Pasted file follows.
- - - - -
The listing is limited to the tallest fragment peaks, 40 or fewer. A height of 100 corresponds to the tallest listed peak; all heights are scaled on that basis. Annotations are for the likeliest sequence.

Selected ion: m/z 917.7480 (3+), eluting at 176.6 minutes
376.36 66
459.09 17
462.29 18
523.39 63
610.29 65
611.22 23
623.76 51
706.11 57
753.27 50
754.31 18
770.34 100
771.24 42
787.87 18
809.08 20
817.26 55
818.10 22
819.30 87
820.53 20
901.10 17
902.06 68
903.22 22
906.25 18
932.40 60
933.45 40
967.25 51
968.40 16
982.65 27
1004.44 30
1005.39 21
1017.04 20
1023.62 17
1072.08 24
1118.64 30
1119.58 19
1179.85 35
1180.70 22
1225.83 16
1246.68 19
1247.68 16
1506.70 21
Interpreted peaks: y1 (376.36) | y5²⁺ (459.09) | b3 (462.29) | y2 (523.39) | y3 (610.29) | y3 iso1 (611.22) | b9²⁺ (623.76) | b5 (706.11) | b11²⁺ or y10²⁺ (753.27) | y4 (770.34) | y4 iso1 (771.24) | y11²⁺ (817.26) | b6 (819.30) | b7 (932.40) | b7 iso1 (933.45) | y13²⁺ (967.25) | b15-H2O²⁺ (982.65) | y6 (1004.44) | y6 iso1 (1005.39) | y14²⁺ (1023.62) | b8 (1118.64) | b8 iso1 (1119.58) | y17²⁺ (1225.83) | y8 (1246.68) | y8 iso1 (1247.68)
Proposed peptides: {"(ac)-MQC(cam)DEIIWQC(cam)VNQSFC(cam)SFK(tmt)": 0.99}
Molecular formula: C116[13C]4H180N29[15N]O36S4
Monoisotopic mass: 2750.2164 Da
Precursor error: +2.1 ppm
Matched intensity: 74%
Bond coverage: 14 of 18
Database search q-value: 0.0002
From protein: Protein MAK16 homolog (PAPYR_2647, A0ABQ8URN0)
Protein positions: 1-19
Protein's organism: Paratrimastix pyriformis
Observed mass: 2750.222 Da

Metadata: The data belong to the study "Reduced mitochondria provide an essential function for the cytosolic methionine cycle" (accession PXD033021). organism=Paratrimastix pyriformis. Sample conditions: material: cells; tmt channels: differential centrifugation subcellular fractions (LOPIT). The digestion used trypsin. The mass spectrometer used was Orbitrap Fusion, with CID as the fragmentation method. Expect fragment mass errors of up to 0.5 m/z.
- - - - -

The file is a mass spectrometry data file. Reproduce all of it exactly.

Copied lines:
The listing is limited to the tallest fragment peaks, 40 or fewer. A height of 100 corresponds to the tallest listed peak; all heights are scaled on that basis. Annotations are for the likeliest sequence.

Selected ion: m/z 917.7480 (3+), eluting at 176.6 minutes
376.36 66
459.09 17
462.29 18
523.39 63
610.29 65
611.22 23
623.76 51
706.11 57
753.27 50
754.31 18
770.34 100
771.24 42
787.87 18
809.08 20
817.26 55
818.10 22
819.30 87
820.53 20
901.10 17
902.06 68
903.22 22
906.25 18
932.40 60
933.45 40
967.25 51
968.40 16
982.65 27
1004.44 30
1005.39 21
1017.04 20
1023.62 17
1072.08 24
1118.64 30
1119.58 19
1179.85 35
1180.70 22
1225.83 16
1246.68 19
1247.68 16
1506.70 21
Interpreted peaks: y1 (376.36) | y5²⁺ (459.09) | b3 (462.29) | y2 (523.39) | y3 (610.29) | y3 iso1 (611.22) | b9²⁺ (623.76) | b5 (706.11) | b11²⁺ or y10²⁺ (753.27) | y4 (770.34) | y4 iso1 (771.24) | y11²⁺ (817.26) | b6 (819.30) | b7 (932.40) | b7 iso1 (933.45) | y13²⁺ (967.25) | b15-H2O²⁺ (982.65) | y6 (1004.44) | y6 iso1 (1005.39) | y14²⁺ (1023.62) | b8 (1118.64) | b8 iso1 (1119.58) | y17²⁺ (1225.83) | y8 (1246.68) | y8 iso1 (1247.68)
Proposed peptides: {"(ac)-MQC(cam)DEIIWQC(cam)VNQSFC(cam)SFK(tmt)": 0.99}
Molecular formula: C116[13C]4H180N29[15N]O36S4
Monoisotopic mass: 2750.2164 Da
Precursor error: +2.1 ppm
Matched intensity: 74%
Bond coverage: 14 of 18
Database search q-value: 0.0002
From protein: Protein MAK16 homolog (PAPYR_2647, A0ABQ8URN0)
Protein positions: 1-19
Protein's organism: Paratrimastix pyriformis
Observed mass: 2750.222 Da

Metadata: The data belong to the study "Reduced mitochondria provide an essential function for the cytosolic methionine cycle" (accession PXD033021). organism=Paratrimastix pyriformis. Sample conditions: material: cells; tmt channels: differential centrifugation subcellular fractions (LOPIT). The digestion used trypsin. The mass spectrometer used was Orbitrap Fusion, with CID as the fragmentation method. Expect fragment mass errors of up to 0.5 m/z.